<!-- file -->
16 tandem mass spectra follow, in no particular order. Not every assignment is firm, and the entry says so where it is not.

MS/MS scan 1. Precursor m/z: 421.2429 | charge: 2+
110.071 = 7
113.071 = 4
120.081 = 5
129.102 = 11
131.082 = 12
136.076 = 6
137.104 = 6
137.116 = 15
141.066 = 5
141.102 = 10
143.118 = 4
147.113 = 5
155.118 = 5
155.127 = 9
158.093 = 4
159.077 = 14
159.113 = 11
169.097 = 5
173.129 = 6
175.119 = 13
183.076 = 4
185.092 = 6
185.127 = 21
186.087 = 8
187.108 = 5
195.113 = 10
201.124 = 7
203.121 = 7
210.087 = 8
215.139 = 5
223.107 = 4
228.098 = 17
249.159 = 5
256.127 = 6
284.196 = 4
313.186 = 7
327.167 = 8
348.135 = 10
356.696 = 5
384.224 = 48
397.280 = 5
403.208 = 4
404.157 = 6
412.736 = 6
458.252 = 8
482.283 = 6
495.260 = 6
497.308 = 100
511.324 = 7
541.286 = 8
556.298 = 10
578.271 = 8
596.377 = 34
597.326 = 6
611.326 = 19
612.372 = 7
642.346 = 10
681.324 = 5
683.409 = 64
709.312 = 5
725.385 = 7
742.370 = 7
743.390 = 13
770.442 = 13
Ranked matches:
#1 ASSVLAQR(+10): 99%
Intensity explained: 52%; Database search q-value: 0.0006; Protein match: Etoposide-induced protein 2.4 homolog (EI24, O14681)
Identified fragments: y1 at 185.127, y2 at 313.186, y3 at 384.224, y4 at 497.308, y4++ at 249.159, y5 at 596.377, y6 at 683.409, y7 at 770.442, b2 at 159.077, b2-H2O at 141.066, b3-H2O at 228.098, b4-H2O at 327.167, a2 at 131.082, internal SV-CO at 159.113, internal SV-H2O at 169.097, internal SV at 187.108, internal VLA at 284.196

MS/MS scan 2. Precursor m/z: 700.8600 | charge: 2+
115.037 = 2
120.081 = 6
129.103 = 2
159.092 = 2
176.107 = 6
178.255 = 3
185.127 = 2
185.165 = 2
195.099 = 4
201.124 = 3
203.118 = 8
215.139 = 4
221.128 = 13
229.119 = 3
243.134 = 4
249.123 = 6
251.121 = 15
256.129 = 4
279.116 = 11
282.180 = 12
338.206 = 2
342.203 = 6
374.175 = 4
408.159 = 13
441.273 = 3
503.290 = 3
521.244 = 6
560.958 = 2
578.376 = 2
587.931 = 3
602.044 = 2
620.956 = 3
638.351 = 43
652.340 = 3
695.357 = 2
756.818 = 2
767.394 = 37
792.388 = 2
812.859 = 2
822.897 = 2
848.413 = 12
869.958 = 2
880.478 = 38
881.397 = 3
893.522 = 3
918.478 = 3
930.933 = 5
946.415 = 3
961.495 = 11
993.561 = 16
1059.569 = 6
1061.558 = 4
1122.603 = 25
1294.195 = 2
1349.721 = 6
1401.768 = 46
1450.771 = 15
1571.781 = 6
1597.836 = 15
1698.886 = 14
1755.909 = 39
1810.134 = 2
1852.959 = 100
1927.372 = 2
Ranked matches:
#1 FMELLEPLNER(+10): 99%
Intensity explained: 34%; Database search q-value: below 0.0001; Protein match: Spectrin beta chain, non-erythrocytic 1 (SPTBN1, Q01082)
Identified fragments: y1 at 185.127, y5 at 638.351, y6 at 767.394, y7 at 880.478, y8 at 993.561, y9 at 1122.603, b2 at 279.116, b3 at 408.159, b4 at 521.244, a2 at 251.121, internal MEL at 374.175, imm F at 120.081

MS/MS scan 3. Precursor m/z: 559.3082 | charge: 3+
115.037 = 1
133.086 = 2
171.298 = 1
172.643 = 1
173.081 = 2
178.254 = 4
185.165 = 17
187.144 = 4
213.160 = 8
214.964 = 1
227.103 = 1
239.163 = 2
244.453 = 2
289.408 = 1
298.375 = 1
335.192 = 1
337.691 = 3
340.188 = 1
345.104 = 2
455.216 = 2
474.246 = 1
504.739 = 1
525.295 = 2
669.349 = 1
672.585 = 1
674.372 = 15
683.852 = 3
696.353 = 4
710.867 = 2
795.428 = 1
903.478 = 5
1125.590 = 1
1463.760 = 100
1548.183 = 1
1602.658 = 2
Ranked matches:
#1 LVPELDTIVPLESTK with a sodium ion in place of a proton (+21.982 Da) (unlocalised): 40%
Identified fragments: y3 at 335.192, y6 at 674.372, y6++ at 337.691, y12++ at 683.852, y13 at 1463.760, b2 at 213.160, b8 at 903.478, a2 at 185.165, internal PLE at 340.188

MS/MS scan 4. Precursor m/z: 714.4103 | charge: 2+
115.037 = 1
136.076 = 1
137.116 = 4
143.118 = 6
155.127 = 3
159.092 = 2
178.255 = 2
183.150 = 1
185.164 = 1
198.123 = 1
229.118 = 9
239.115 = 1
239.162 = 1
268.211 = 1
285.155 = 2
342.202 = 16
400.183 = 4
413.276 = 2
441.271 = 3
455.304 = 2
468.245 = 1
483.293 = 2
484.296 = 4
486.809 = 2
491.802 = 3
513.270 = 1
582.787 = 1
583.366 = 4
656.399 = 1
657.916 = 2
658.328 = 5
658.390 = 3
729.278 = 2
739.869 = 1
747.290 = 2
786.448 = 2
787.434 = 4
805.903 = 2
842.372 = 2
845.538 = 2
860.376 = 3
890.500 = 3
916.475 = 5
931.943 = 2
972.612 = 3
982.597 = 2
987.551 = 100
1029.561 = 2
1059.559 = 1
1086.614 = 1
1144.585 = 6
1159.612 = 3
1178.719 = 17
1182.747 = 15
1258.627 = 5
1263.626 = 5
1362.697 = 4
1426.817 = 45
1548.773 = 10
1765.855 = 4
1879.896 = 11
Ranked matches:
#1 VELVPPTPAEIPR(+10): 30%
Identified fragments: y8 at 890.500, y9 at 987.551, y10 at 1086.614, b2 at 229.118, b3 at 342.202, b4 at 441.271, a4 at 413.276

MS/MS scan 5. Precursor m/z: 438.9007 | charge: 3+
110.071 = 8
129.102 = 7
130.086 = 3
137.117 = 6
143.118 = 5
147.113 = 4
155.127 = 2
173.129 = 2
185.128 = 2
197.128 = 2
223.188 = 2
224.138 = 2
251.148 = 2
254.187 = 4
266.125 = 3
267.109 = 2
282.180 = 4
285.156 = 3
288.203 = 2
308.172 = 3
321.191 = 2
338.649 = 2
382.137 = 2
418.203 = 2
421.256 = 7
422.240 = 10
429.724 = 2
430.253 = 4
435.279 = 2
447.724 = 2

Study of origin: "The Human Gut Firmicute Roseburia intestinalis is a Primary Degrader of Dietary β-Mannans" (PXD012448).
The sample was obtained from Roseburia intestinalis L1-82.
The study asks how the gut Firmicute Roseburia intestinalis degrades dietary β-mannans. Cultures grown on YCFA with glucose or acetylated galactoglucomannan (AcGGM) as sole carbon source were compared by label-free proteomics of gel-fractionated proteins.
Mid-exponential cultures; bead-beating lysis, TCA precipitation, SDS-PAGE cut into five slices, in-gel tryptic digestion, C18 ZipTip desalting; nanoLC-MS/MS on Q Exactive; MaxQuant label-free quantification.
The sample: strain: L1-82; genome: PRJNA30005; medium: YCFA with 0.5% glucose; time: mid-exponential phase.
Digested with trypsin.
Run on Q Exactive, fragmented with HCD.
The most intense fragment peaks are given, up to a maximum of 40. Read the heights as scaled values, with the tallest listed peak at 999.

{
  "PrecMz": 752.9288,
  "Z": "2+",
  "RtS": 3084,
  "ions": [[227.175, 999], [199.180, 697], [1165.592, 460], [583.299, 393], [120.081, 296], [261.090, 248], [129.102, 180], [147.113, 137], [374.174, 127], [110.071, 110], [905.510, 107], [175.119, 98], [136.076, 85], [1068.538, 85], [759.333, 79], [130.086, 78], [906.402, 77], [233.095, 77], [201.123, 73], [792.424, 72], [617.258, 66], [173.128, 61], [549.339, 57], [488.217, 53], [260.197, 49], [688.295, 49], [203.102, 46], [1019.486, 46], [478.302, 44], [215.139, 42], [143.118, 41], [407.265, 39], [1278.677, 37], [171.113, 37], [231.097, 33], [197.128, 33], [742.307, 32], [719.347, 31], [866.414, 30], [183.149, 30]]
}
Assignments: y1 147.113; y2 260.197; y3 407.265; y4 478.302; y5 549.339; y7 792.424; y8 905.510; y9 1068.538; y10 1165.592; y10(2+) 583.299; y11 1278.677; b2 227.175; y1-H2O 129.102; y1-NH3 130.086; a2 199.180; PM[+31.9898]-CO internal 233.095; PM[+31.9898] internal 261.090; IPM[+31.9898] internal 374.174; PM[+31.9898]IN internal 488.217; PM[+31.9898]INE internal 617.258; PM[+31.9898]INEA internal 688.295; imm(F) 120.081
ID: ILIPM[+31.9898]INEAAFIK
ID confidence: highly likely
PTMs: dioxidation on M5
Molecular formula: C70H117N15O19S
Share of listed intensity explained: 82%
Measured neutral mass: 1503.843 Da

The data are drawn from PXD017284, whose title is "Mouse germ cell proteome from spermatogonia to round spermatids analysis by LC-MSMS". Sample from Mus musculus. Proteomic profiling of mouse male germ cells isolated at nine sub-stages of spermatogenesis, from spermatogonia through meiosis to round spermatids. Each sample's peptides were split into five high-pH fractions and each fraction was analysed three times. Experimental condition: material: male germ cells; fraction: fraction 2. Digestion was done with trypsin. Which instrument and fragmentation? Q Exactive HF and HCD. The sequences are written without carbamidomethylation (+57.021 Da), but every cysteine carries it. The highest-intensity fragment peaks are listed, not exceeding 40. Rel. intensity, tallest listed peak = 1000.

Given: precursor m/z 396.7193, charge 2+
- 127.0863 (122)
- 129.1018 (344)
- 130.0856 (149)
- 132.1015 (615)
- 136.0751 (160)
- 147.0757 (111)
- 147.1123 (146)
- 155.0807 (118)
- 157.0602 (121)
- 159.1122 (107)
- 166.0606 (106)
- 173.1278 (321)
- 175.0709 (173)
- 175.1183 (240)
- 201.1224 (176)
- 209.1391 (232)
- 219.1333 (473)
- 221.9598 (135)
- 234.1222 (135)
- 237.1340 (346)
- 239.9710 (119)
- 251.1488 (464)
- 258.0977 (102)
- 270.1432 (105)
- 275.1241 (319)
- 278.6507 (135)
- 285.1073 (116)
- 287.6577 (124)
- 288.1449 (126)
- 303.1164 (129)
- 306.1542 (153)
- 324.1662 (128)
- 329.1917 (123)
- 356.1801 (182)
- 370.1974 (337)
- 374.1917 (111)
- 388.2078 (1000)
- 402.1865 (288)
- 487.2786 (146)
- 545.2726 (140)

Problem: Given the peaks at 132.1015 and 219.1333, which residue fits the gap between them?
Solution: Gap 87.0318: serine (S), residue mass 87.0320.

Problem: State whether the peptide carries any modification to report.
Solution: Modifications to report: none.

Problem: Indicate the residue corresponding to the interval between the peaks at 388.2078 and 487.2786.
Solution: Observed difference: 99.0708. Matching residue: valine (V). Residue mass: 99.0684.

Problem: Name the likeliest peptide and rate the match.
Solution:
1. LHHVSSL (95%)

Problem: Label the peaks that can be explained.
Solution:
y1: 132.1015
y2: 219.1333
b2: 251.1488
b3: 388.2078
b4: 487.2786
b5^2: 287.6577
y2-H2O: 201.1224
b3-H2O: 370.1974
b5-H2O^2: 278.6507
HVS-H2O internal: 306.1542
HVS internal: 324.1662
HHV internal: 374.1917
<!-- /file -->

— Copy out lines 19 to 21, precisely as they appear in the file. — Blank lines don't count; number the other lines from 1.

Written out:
159.113 = 11
169.097 = 5
173.129 = 6